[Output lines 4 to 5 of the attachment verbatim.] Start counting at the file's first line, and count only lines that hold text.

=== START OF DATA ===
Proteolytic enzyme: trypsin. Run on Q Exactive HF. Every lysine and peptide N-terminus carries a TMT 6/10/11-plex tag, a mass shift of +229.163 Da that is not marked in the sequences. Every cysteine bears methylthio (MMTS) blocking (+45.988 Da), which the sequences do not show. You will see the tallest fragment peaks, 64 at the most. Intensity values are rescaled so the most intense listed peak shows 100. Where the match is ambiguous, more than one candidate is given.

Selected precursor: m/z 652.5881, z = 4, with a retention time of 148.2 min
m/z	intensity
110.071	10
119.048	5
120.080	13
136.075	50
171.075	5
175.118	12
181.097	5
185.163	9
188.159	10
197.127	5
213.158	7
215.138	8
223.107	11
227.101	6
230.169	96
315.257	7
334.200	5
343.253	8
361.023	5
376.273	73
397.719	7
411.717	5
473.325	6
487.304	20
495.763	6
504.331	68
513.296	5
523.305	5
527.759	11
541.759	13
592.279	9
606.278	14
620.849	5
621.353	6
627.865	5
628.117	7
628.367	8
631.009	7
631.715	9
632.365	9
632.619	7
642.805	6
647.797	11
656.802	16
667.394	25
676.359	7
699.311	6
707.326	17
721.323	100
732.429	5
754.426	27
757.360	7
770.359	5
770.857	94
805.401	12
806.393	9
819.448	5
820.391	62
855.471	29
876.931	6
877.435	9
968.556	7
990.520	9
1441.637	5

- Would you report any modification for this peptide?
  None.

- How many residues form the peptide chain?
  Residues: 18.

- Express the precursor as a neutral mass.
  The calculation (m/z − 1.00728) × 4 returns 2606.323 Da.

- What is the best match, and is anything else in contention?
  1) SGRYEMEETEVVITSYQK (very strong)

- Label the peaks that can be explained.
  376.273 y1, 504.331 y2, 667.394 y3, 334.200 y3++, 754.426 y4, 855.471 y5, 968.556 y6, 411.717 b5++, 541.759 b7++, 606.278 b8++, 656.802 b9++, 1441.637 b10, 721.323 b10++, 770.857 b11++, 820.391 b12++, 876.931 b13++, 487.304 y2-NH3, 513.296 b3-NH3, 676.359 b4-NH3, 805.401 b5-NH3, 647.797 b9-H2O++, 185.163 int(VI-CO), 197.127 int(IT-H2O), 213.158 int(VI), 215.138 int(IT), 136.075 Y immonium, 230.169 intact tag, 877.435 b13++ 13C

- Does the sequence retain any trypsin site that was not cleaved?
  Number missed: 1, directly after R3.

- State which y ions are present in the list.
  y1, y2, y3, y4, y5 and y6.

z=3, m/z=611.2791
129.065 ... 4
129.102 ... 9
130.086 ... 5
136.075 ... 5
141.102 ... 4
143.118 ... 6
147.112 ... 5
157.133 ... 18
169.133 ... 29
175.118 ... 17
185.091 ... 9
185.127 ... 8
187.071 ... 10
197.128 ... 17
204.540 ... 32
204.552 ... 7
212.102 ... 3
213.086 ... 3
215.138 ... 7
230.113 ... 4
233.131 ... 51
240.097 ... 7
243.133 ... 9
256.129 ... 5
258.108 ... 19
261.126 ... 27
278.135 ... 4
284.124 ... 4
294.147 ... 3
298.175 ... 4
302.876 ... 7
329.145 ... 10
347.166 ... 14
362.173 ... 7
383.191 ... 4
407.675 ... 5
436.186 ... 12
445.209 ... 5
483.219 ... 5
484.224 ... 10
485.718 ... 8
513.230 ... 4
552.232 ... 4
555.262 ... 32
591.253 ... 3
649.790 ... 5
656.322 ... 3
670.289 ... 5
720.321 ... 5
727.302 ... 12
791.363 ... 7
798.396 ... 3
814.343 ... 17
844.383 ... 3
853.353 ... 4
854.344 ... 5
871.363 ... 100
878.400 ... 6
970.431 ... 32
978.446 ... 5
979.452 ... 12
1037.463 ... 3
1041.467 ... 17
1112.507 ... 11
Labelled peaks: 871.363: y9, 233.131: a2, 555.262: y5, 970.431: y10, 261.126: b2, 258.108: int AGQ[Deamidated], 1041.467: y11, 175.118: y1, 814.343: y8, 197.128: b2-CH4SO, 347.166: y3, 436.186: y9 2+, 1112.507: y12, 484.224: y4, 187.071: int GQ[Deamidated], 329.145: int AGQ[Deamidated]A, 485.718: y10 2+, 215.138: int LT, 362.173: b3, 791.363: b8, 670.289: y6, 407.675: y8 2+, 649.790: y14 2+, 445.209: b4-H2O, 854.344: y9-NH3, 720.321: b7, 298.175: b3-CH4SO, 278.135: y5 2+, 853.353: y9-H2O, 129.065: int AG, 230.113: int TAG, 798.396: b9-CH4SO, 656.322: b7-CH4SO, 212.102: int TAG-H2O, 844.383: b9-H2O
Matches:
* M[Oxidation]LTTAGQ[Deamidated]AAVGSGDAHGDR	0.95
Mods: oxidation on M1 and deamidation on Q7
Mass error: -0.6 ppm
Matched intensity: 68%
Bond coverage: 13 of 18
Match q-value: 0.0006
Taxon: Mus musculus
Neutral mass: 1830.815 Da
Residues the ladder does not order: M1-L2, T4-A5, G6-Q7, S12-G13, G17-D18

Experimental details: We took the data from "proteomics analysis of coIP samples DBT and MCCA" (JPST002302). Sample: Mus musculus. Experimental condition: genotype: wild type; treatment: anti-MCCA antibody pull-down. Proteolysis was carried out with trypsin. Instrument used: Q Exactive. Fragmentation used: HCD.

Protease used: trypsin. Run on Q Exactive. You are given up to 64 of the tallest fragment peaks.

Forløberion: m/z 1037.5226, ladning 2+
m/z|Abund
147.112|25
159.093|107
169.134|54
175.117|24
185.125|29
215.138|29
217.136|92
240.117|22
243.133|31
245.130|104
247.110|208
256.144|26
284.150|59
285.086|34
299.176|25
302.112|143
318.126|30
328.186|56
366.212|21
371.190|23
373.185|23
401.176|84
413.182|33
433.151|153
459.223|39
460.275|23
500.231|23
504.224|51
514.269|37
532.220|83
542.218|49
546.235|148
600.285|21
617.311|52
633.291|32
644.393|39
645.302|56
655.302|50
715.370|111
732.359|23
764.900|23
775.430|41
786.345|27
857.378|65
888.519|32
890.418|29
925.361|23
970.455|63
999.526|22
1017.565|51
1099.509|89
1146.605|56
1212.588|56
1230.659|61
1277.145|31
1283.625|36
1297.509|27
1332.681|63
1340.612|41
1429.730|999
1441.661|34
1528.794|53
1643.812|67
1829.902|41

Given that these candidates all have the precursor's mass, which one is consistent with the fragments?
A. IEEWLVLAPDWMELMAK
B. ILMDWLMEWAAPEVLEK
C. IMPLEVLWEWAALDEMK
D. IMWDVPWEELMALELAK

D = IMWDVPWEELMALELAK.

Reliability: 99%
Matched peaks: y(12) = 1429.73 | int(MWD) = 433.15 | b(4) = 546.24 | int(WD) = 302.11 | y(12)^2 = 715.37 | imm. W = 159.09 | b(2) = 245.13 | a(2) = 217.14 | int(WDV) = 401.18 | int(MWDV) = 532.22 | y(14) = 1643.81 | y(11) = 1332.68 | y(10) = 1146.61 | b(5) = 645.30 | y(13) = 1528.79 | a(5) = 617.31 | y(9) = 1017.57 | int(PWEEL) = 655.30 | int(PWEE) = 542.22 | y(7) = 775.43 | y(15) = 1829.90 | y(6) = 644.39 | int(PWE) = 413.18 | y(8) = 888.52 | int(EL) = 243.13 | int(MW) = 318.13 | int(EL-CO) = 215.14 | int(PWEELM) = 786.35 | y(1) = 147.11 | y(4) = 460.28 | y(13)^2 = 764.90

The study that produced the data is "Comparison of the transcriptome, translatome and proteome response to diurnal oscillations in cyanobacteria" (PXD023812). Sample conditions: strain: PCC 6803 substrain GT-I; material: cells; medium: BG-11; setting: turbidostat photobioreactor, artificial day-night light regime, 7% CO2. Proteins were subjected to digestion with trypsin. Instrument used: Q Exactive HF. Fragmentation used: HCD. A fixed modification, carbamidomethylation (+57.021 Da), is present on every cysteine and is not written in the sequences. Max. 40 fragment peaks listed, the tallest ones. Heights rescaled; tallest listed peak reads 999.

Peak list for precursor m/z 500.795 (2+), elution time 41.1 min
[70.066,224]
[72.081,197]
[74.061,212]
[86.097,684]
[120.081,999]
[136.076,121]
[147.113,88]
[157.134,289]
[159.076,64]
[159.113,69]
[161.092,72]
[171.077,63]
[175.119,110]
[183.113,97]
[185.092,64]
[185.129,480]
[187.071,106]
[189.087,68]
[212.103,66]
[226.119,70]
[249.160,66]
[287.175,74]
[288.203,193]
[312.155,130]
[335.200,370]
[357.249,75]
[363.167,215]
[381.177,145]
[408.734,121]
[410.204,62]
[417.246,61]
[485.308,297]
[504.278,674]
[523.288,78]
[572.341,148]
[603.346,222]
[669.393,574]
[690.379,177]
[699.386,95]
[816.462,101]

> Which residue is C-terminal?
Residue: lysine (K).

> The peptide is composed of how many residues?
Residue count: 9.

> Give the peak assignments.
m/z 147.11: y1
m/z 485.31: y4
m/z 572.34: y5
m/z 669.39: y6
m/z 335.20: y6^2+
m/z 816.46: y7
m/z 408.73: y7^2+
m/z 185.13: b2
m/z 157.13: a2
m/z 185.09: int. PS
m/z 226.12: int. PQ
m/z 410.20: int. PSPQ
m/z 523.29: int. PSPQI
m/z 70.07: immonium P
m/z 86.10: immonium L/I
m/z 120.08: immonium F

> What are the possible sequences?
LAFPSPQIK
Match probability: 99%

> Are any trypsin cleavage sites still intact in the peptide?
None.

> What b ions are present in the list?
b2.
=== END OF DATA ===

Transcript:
110.071	10
119.048	5